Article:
Federal Judge John Robert Blakey wrote an opinion dated November 25, 2015 in Westfield Insurance Co. v. National Decorating Service, et al, 67 F.Supp.3d 898 (N.D.Ill. 2015) holding that there are allegations in the complaint that property damage is outside the scope of the subcontractor’s work – even if the damage is to the building or project itself – there is potential Comprehensive General Liability coverage and the carrier must defend.
In this case, the Board of Managers of 200 N. Jefferson Tower sued the general contractor, James McHugh Construction and others for construction defects. McHugh in turn sued its subcontractor National Decorating Co. for damaging parts of the project outside the scope of National Decorating’s work.
Judge Blaskey noted there was no CGL coverage for the cost to repair or replace National Decorating’s faulty painting work. The issue was whether Westfield Insurance had a duty to defend National Decorating. The Judge held that because there were allegations that National Decorating damaged parts of the project beyond their scope of work there was potential “property” damage caused by an “occurrence” and a potential for coverage. As a result, Westfield owed National Decorating a defense.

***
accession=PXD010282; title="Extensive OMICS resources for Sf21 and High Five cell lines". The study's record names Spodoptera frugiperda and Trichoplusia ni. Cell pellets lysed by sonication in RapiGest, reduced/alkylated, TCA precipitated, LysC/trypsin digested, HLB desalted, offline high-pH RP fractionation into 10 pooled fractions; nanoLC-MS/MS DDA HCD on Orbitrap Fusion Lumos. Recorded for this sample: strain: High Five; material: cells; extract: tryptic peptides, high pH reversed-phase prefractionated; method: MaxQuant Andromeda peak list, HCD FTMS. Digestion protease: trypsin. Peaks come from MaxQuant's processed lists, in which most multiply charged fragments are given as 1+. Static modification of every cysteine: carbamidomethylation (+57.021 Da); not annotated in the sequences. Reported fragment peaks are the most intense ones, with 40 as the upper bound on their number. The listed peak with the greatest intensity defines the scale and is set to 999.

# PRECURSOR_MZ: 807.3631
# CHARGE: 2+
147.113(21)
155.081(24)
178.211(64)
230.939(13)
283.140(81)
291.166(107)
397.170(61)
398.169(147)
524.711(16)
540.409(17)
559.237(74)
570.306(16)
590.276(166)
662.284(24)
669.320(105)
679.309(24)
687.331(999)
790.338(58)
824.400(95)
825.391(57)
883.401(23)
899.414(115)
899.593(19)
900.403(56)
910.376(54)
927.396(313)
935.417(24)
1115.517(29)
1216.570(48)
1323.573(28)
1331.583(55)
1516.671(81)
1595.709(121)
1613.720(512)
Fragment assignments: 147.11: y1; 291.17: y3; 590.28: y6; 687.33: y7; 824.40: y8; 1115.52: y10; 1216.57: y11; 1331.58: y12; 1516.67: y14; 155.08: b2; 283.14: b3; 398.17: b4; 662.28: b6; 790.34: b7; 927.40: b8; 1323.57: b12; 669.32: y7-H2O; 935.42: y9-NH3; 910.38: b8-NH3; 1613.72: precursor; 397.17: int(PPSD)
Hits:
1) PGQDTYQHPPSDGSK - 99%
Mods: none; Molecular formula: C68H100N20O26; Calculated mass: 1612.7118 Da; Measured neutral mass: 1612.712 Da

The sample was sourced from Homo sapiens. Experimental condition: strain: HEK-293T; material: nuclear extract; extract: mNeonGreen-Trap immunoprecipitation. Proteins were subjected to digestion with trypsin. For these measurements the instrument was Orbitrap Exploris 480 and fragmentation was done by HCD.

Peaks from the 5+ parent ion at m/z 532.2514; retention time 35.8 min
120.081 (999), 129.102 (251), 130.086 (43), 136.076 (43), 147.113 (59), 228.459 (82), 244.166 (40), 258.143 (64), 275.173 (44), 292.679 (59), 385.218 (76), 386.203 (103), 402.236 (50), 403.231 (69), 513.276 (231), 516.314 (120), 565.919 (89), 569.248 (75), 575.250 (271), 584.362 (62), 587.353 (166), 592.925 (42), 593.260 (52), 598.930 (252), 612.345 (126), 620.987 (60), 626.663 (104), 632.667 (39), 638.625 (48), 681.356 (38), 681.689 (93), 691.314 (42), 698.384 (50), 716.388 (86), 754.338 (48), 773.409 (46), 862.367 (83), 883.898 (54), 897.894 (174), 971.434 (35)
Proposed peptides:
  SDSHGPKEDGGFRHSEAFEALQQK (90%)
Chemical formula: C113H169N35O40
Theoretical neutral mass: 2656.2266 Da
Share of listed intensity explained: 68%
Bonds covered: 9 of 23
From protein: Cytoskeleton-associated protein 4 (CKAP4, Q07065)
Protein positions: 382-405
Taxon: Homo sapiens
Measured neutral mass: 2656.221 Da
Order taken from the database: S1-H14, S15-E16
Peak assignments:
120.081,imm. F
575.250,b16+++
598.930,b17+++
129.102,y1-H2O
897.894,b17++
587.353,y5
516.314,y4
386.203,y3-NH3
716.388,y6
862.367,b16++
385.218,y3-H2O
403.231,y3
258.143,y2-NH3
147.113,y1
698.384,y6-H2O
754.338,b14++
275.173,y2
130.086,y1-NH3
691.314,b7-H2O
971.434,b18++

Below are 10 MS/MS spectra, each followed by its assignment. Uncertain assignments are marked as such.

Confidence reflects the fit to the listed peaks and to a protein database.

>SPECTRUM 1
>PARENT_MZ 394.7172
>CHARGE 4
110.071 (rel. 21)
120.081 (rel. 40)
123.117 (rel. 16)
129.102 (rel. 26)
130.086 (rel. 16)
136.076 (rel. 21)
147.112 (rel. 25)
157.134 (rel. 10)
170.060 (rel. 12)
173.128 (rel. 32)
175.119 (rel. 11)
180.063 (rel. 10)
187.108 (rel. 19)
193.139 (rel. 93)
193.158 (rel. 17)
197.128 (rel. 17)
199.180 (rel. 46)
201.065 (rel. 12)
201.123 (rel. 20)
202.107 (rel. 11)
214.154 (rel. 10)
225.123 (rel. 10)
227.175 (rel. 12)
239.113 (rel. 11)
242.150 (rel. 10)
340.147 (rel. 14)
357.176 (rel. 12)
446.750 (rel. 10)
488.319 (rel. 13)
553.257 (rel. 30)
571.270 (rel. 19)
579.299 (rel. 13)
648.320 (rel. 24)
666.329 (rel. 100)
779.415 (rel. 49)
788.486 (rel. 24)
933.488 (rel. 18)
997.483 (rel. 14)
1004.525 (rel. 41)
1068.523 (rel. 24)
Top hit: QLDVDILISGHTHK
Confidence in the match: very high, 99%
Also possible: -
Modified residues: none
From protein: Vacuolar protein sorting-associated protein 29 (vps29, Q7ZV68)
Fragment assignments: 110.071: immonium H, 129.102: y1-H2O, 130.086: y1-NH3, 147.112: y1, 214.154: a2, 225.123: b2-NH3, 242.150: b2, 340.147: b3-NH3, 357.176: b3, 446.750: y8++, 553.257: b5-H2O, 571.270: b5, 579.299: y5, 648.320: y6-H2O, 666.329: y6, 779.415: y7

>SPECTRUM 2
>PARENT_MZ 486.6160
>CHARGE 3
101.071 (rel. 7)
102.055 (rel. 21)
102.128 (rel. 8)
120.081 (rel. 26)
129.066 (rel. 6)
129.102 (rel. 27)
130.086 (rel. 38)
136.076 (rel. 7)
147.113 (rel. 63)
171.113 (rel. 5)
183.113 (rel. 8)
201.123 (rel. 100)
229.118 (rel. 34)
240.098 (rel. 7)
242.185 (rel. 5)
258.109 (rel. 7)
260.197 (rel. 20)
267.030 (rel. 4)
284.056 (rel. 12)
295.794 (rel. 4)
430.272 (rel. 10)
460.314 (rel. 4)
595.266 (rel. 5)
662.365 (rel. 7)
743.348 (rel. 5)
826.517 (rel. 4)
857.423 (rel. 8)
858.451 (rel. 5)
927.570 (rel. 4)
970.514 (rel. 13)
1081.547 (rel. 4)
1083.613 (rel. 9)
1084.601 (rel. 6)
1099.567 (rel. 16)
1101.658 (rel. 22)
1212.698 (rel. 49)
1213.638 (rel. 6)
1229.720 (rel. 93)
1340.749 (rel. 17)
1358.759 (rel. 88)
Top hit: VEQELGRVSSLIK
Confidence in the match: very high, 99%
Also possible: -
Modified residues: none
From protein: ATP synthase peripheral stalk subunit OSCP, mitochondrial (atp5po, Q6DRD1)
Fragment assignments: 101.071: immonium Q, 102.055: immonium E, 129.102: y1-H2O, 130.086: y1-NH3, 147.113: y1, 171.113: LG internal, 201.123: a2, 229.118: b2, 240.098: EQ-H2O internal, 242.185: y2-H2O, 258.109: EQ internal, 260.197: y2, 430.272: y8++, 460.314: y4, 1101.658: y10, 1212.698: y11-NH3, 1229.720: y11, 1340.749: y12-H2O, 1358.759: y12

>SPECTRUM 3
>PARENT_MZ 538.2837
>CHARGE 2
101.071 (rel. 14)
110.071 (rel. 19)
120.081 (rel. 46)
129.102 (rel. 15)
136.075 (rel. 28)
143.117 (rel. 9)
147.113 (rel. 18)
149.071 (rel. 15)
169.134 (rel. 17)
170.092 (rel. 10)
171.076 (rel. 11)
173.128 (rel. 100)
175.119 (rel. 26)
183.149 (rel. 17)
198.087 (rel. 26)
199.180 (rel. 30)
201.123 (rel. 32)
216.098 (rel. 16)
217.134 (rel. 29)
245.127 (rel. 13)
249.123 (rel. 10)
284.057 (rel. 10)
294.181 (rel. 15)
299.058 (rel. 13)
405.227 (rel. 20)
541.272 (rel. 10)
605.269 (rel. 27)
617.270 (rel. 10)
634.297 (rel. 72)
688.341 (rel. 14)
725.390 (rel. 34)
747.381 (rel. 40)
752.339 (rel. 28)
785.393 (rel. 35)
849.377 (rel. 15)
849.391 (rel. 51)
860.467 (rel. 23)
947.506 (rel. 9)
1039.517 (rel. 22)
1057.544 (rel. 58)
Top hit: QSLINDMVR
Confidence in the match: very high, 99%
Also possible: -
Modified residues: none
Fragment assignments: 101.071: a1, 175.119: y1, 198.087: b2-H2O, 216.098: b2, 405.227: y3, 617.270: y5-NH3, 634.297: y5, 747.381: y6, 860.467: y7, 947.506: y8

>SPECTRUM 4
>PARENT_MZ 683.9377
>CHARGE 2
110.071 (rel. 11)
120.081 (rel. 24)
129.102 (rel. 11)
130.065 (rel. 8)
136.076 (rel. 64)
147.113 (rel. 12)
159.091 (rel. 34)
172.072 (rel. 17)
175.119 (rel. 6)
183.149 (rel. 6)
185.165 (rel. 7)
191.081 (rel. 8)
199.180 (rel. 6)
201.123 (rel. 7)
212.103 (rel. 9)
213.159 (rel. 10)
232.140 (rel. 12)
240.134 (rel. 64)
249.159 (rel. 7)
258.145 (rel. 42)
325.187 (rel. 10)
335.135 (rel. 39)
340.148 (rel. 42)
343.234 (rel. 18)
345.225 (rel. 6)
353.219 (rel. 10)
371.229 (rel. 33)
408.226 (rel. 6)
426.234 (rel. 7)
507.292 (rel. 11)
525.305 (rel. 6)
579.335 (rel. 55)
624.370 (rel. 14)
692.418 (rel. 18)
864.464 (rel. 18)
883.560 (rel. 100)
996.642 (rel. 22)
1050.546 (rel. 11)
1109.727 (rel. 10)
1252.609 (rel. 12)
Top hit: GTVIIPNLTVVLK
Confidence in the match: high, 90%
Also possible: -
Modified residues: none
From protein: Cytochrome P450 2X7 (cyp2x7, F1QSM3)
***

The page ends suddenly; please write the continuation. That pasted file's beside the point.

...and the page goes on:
The decision set the rule that there is no CGL coverage for general contractors because their scope of work is the entire project or building. Further, the decision seems to contradict a substantial body of law stating construction defects which affect the project itself are not covered. What will be interesting is what the Illinois Courts will do with this decision. Follow it? Reject it? Modify it? Time will tell.